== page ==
Andropov’s Cuckoo

(1 customer review)


A dying man recounts the story of the most amazing person he has ever met, a brilliant, Soviet linguist, whom he calls Youriko. It is a tale of love, daring-do, spies and danger set in Japan, Germany, Turkey, the USA, Canada and the UK, but mostly in the Soviet Union of the Seventies.

Two girls, born thousands of miles apart in Kazakhstan and Japan just after World War II, meet and are like peas in a pod. They also get on like sisters and keep n touch for the rest of their lives.

However, one wants to help her battle-scarred country and the other wants to leave hers for the West. They dream up a daring, dangerous plan to achieve both goals, which Andropov, the chief of the Soviet KGB, is told about. He dubs it Operation Youriko and it is set in motion, but does it have even the remotest chance of success?

Andropov’s Cuckoo is based on a ‘true story’ related to the author by one of the protagonists.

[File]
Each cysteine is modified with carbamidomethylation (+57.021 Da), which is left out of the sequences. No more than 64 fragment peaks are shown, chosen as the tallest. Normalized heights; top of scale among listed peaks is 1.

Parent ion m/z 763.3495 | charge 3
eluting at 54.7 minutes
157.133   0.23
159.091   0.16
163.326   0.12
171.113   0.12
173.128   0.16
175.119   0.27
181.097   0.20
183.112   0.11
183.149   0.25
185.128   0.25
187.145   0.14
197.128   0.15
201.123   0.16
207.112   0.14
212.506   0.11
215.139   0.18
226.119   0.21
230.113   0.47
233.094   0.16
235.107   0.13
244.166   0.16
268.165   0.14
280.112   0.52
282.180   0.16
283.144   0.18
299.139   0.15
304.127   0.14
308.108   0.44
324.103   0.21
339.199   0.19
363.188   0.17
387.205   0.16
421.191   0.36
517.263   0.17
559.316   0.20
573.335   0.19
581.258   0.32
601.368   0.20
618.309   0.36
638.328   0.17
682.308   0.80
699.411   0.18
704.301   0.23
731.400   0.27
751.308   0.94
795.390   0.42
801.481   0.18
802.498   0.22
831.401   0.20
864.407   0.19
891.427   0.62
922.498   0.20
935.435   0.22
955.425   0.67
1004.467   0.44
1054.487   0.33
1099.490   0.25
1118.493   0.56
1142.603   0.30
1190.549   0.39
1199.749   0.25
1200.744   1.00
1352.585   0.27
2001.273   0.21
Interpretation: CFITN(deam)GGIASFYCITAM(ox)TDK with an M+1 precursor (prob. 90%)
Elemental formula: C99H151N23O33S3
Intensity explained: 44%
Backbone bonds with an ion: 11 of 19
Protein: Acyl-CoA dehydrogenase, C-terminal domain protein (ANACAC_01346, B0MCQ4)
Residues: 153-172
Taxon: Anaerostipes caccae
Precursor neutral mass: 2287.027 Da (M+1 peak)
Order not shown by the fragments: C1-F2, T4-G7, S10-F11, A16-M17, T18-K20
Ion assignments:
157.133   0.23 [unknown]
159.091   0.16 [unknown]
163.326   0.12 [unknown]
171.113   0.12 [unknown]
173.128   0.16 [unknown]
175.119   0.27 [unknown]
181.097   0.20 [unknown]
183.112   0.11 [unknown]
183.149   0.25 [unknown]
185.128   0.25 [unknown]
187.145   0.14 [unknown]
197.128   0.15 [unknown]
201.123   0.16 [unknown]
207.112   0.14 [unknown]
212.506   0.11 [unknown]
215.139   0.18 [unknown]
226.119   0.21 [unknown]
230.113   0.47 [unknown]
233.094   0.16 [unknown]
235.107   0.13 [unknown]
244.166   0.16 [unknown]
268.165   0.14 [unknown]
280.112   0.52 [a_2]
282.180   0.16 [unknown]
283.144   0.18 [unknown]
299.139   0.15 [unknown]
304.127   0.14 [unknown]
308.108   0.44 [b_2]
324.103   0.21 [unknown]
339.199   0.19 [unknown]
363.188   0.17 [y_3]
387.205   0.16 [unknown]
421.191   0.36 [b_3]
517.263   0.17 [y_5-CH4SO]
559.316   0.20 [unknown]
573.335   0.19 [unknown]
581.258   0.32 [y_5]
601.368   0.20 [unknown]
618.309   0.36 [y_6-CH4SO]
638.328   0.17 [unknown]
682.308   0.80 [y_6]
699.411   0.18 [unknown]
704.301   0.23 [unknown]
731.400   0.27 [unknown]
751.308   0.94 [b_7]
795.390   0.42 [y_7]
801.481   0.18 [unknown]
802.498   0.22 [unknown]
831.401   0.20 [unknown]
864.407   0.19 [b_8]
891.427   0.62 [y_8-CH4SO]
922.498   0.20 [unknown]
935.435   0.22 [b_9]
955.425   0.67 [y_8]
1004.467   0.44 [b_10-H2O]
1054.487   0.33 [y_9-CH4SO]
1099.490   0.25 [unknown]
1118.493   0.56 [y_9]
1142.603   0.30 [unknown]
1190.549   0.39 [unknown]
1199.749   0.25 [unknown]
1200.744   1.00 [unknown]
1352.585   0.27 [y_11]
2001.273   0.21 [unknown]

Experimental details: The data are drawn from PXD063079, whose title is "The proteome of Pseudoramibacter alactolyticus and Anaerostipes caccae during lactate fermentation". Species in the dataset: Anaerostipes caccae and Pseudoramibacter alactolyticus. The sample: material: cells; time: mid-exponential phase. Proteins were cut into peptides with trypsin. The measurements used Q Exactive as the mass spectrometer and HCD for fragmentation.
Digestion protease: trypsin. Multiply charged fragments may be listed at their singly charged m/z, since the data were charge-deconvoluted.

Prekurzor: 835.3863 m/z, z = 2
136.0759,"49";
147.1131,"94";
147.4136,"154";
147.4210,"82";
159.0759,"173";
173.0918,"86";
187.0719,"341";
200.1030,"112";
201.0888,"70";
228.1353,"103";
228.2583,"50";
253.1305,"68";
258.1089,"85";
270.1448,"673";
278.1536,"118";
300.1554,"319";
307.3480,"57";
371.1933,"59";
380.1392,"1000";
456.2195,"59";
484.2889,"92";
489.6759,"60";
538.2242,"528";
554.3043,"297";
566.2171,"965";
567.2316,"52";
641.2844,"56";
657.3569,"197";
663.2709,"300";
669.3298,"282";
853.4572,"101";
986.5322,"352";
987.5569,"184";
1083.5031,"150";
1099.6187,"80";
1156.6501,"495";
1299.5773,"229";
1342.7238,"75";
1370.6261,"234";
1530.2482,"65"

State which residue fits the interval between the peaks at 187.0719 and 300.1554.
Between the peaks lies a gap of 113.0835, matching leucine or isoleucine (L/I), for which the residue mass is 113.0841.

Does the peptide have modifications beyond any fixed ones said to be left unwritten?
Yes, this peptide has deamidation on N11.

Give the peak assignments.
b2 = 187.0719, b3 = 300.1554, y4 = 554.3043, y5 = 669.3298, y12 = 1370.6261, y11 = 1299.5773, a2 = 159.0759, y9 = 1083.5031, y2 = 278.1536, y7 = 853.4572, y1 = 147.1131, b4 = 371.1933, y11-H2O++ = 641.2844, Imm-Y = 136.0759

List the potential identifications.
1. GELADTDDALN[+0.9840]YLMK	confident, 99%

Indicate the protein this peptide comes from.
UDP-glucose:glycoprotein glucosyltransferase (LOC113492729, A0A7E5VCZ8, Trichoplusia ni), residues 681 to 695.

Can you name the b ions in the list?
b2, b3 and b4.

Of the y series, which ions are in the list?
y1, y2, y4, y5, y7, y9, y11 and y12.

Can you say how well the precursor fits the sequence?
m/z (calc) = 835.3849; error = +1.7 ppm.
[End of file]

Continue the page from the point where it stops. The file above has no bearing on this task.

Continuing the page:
1 review for Andropov’s Cuckoo

  1. Shirley Forrest Nomakeo

    Straight From Today’s Headlines
    I received a free copy of this audiobook from Audiobooks Unleashed and agreed to give an honest review in return. I loved this book. Several stories within a story very cleverly told. Espionage, work camps, the KGB, and defection, this story has it all. Natalia’s mother was ensconced in the CPSU the Communist Party of the Soviet Union and encouraged her daughter to change her identity and go ‘deep’ into the tenuous world of do what you’re told or pay the consequences. From there her life takes many twists, and we get a glimpse of how young girls are drawn into a life of ‘service to their country’ while being at their mercy if something goes wrong. Yuri Andropov served a short tenure as leader of Russia between Brezhnev and Chernenko and thought of Natalia as his little ‘cuckoo’ a self-satisfying term of endearment. The story is a memory told and narrated by a friend who felt the need to get the story out. The actual narration by James Hill was flawless. Not much else to say without spoiling the effect of the story which I feel is best revealed by the story itself. I highly recommend this story.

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